Yahoo's high-profile and widely used search APIs (application programming interfaces) and search programs for external developers are up in the air after the company's decision to outsource its search engine services to Microsoft.
This uncertainty is causing concern among developers who have spent time and resources using Yahoo search APIs and programs like
BOSS (Build Your Own Search Service) and Search Monkey.
[ For more Microsoft-Yahoo news on InfoWorld, see "Microsoft, Yahoo deal was a long time in the making" and "Microsoft and Yahoo are said to have reached a deal" ]
In the wake of Wednesday's announcement of the deal with Microsoft, Yahoo is doing little to dispel the worries of search developers it has until now aggressively courted.
Asked for comment about how the Microsoft deal will affect Yahoo's search developer initiatives, Yahoo was noncommittal.
"This is the beginning of a process and we'll be working with Microsoft to determine what makes the best sense for both us and developers," a company spokeswoman said via e-mail.
Yahoo will continue to innovate on the search user experience and will continue to engage with developers "on several fronts," she said.
"Over the next several months we'll determine what makes sense with our developer offerings and provide information when available," the spokeswoman said.
At startup Buildasearch.com, which uses Yahoo BOSS to power its search-engine building service, the news of the Microsoft deal has made executive Diego Montalvo nervous.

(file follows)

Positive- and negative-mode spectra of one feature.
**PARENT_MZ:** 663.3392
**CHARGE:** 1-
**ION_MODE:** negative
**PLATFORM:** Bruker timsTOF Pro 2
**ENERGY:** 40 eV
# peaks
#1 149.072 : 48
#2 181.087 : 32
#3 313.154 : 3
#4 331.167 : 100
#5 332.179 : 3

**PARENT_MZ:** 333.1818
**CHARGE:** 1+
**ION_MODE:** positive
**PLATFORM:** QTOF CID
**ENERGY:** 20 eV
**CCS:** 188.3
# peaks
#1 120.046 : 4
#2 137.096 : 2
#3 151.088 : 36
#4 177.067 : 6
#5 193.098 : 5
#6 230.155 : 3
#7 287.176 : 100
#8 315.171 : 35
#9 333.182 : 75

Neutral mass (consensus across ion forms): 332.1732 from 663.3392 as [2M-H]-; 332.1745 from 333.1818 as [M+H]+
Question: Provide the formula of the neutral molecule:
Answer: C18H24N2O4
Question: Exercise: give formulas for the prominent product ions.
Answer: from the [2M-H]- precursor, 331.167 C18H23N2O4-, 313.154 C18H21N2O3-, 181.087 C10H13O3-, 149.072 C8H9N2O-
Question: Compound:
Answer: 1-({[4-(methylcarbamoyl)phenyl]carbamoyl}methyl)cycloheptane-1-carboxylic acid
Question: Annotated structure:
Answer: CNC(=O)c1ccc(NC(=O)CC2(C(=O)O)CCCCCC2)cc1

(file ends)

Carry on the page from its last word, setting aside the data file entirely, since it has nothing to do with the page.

"Yahoo Search has probably met its fate, and that's a shame," he said.
If Yahoo is going to use Microsoft's Bing search engine, it stands to reason that Yahoo's search developer tools will disappear, since it wouldn't make sense for Yahoo to continue running its search technology just for developers, he said. "It's very upsetting."
Montalvo is seriously considering the proactive move of re-architecting his company's service for the Bing API.
He also predicts that given the uncertainty over Yahoo search developer initiatives, there's likely to soon be a massive exodus of developers.
IDC analyst Al Hilwa concurs that the future of Yahoo's search developer initiatives is uncertain and understands developers' unrest. "It's legitimate for developers to worry right now and try to seek answers and commitments," he said.
"From the outline of the deal, it appears that Yahoo is pulling out of search. Having Microsoft technology powering Yahoo search calls into question [the future of] any Yahoo search APIs and algorithms for search," Hilwa added.
However, Hilwa cautions developers against panicking. The deal may fall apart if government regulators object to it, and if it gets government approval, the process could take a long time, he said.
Then, after getting approval, the deal will not be fully implemented for another two years, as acknowledged by Microsoft and Yahoo in Wednesday's press release, so Yahoo search developer tools may remain untouched for a long time, Hilwa said.
"My advice to developers is nuanced. Since change won't happen for some time and in the meantime Yahoo search continues to operate as is, my advice for people with ready-to-roll-out projects is to go forward with them. However, if you're starting a new project, think twice," he said.